Designing Digital down Conversion Systems Using CIC and FIR Filters

Recommended for:

  • Device: Unknown

  • Quartus®: v6.1 - v7.1



The Designing Digital Down Conversion Systems design example, featuring cascaded-integrator-comb (CIC) and finite impulse response (FIR) Compiler functions, demonstrates a multichannel, multirate digital system using digital signal processing (DSP) intellectual property (IP).

Sample rate conversion has a wide range of applications in modern digital systems, especially wireless communications systems such as WCDMA and WiMAX systems. Efficient implementation of decimation and interpolation can be accomplished by concatenating CIC and FIR filters.

This example demonstrates a data rate down conversion system that can be commonly seen in time division multiplexing (TDM) WiMAX receivers. The overall system diagram is shown in Figure 1.

Figure 1. TDM digital down conversion system block diagram.


The input to the design example is from two independent data sources, such as the in-phase (I) and quadrature (Q) components of a digital communications system. The in-phase signal is a sine wave with a center frequency of 4.57 MHz. The quadrature signal is a cosine wave also centered at 4.57 MHz. The combined, time multiplexed input data stream is sampled at 182.784 MHz, so the corresponding data rate for the in-phase and quadrature signals is 91.392 MHz. Part of the input signal is corrupted by high-frequency additive noise.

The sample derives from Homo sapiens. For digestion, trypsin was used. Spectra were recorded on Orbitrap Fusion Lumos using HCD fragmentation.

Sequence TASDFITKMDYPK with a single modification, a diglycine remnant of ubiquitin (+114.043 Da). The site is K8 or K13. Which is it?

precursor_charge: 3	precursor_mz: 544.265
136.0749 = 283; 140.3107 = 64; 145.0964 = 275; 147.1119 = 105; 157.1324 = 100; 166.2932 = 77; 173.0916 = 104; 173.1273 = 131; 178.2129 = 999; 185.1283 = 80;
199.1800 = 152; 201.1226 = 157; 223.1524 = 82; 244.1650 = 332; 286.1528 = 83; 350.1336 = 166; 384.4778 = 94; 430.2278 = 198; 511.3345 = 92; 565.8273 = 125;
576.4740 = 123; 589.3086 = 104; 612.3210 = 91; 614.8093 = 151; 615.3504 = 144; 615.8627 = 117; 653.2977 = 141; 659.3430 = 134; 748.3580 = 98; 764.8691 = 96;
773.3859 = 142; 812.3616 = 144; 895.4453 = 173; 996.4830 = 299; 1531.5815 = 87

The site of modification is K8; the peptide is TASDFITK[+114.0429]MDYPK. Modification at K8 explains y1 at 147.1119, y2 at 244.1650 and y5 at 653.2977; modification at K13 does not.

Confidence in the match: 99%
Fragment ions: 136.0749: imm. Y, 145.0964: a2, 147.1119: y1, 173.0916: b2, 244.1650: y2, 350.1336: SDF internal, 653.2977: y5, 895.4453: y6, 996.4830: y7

The CIC and FIR filters convert in-phase and quadrature signals sample rate to 11.484 MHz while maintaining the input signals spectrum information. The decimation filters also reject out-of-band noise. Therefore, the output of this rate conversion system should be noiseless down sampled sinusoidal waves of frequency 4.57 MHz. For well defined rate change systems, the narrow band information signal should maintain its spectrum from input to output, as demonstrated in this design example.


  • Decimation or interpolation is implemented efficiently using the CIC Compiler IP.
  • FIR Compiler is configured to have an inverse sinc frequency response to compensate CIC filter droop.
  • A MATLAB* script designing CIC compensating filter is provided for your reference. The script uses the frequency sampling method to design a FIR filter that has an inverse sinc frequency response. The overall system response is plotted for you to verify key system specifications such as the pass-band ripple and stop-band attenuation.
  • Multiple input data sources are supported. For wireless and wireline applications, input data can be viewed as time division multiplexed. For other applications, data sources can be viewed as interleaved.
  • Packet Format Converter is included to properly de-interleave multiple data sources for display.
  • Avalon® Streaming (Avalon-ST) Interface transfers packet data from multiple data sources between cores. For more information about Avalon-ST, please refer to the Avalon® Interface Specifications (PDF).


Download the files used in this example:

The use of this design is governed by, and subject to, the terms and conditions of the Hardware Reference Design License Agreement.

Files in the zip download include:

  • TDMDDC.mdl - DSP Builder design file
  • ciccomp.m - MATLAB script for designing an inverse sinc CIC compensation filter
  • cic.vhd - wrapper file to generate the CIC Compiler IP core
  • fir.vhd - wrapper file to generate the FIR Compiler IP core
  • fdcoeffR4N8M1L110.txt - pre-generated compensating FIR filter coefficients


CIC and Compensation FIR Design Example in DSP Builder for Intel® FPGAs

Table 1 shows the overall frequency response specifications. Select parameters for CIC and FIR filters (see Tables 2 and 3) based on the frequency response requirement.